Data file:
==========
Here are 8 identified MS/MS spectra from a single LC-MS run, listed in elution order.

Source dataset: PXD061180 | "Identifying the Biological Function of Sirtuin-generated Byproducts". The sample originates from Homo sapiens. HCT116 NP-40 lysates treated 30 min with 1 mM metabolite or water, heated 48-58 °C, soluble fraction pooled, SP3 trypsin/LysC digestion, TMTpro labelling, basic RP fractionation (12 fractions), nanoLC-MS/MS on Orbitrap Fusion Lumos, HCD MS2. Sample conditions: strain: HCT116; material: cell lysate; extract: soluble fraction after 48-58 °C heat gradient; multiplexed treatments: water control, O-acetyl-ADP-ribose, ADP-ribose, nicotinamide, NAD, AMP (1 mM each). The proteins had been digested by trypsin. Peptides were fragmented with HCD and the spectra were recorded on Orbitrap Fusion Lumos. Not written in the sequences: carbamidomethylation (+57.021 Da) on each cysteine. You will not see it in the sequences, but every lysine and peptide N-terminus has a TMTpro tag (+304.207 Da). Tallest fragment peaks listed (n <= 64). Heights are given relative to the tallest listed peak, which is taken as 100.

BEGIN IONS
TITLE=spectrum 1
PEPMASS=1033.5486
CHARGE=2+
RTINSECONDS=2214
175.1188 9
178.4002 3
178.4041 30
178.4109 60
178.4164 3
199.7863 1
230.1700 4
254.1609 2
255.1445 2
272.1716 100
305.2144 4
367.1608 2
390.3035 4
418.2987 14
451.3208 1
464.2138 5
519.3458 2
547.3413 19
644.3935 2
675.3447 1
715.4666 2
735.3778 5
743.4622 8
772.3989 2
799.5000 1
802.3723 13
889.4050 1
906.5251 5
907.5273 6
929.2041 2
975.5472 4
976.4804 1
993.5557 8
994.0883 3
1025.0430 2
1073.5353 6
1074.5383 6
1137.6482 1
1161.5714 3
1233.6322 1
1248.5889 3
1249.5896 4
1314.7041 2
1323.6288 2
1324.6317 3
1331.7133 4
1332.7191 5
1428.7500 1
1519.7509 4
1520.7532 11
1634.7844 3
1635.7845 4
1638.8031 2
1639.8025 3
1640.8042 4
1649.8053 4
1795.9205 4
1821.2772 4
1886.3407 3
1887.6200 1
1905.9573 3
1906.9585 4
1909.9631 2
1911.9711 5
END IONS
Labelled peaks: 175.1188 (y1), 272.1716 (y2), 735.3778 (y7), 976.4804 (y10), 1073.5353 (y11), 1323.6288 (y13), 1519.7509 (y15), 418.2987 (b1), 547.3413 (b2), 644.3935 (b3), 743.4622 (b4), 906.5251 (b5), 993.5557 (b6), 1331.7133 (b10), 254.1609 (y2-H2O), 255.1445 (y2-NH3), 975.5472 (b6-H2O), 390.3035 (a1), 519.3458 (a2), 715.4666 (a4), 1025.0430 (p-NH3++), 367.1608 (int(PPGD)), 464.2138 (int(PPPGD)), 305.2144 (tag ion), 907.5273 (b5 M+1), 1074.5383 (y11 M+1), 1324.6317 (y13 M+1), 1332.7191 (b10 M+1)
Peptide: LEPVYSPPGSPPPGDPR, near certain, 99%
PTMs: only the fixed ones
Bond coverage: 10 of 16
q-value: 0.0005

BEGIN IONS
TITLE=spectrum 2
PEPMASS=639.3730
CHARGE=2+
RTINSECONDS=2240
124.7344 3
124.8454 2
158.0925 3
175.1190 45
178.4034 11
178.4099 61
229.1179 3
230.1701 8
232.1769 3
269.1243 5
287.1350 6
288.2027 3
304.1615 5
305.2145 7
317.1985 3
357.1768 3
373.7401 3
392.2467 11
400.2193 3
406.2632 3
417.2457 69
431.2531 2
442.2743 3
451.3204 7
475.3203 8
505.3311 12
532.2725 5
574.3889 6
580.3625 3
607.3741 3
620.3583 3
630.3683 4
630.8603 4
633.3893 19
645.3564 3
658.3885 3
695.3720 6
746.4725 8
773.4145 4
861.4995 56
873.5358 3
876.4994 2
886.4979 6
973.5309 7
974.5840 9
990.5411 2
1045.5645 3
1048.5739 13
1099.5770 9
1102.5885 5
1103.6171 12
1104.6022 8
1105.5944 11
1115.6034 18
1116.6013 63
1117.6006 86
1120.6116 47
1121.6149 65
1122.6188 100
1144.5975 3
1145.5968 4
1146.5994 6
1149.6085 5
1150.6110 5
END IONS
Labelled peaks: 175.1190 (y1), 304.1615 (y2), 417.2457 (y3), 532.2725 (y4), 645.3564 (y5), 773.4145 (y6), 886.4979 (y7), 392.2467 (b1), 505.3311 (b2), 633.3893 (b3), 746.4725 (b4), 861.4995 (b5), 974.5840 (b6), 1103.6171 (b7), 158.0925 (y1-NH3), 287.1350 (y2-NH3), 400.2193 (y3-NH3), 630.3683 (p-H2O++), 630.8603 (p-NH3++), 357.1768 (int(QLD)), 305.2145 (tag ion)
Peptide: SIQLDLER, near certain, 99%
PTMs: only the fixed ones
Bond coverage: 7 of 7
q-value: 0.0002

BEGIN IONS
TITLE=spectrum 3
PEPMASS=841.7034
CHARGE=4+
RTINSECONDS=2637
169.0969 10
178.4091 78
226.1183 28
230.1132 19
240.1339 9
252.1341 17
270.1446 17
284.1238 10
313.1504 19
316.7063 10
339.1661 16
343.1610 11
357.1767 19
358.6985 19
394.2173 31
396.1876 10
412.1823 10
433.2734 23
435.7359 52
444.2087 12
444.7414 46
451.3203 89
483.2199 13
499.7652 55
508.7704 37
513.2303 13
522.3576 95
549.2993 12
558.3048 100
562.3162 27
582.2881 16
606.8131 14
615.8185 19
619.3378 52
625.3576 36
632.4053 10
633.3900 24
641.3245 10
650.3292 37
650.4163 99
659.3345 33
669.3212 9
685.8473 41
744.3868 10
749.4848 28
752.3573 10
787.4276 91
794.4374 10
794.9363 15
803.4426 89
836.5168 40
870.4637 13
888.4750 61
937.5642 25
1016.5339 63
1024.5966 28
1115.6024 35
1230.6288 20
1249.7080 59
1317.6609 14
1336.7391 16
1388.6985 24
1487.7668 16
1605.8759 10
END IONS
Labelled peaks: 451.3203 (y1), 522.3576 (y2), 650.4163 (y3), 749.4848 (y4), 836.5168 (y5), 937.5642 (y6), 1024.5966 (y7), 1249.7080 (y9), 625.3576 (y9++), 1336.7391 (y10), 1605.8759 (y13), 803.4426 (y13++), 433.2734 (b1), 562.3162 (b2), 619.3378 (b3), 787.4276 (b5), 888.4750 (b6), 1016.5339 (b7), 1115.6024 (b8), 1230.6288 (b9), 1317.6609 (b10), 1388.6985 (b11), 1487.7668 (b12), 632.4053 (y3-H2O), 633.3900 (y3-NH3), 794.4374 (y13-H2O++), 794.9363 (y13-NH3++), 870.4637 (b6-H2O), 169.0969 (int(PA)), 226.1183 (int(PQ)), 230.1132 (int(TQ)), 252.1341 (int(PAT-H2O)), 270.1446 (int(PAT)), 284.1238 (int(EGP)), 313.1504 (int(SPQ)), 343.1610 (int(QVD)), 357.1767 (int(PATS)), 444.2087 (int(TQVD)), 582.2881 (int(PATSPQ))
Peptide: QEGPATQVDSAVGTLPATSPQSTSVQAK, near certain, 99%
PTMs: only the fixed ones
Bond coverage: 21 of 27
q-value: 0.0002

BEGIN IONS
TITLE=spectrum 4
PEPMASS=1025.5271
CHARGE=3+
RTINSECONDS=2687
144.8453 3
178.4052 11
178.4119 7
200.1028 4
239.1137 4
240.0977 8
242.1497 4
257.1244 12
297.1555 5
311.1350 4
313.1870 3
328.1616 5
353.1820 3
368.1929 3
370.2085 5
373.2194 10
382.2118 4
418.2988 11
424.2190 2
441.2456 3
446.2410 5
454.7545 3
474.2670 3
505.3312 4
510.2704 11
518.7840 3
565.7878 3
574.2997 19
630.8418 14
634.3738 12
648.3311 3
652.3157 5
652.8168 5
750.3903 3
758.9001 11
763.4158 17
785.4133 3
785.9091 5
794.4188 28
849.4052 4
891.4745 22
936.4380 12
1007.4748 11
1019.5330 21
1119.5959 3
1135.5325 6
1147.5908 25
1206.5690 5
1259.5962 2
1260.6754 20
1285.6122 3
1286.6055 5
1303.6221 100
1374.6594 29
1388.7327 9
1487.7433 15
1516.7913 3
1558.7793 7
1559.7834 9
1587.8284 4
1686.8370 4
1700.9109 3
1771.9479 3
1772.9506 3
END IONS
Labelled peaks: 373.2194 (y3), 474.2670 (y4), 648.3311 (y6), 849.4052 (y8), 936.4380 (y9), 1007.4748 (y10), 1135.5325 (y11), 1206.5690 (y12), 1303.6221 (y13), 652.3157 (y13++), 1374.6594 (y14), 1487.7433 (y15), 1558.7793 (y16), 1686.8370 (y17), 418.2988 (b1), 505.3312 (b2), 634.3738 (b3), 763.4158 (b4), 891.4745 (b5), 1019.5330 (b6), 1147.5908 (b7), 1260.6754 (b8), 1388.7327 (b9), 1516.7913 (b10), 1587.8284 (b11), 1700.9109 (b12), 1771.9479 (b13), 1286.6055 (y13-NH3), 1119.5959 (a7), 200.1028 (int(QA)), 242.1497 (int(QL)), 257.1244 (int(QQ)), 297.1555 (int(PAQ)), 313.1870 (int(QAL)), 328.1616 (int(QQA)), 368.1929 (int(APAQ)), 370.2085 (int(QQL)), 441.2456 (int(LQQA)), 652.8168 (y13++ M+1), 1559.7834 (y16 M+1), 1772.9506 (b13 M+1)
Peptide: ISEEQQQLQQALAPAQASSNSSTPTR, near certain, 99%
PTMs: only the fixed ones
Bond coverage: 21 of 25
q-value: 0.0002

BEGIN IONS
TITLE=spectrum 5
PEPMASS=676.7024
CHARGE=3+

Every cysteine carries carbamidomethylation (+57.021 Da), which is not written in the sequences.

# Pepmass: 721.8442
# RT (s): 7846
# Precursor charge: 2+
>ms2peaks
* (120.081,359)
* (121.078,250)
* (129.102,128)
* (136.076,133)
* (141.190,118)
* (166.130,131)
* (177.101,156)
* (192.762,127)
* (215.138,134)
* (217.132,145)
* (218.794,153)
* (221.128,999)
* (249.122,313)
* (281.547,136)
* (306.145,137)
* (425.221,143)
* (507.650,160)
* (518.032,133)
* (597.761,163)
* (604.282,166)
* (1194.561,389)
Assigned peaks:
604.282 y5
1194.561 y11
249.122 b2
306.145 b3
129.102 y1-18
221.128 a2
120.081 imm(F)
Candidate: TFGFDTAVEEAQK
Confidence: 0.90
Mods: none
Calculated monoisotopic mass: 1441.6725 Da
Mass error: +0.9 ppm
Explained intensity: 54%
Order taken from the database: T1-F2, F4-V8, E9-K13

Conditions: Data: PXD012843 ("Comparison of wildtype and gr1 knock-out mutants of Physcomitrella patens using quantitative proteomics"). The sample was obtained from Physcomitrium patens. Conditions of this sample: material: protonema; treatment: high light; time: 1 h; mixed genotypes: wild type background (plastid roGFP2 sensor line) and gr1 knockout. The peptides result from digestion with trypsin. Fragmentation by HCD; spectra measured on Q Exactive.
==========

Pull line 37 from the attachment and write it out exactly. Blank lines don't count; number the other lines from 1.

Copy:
929.2041 2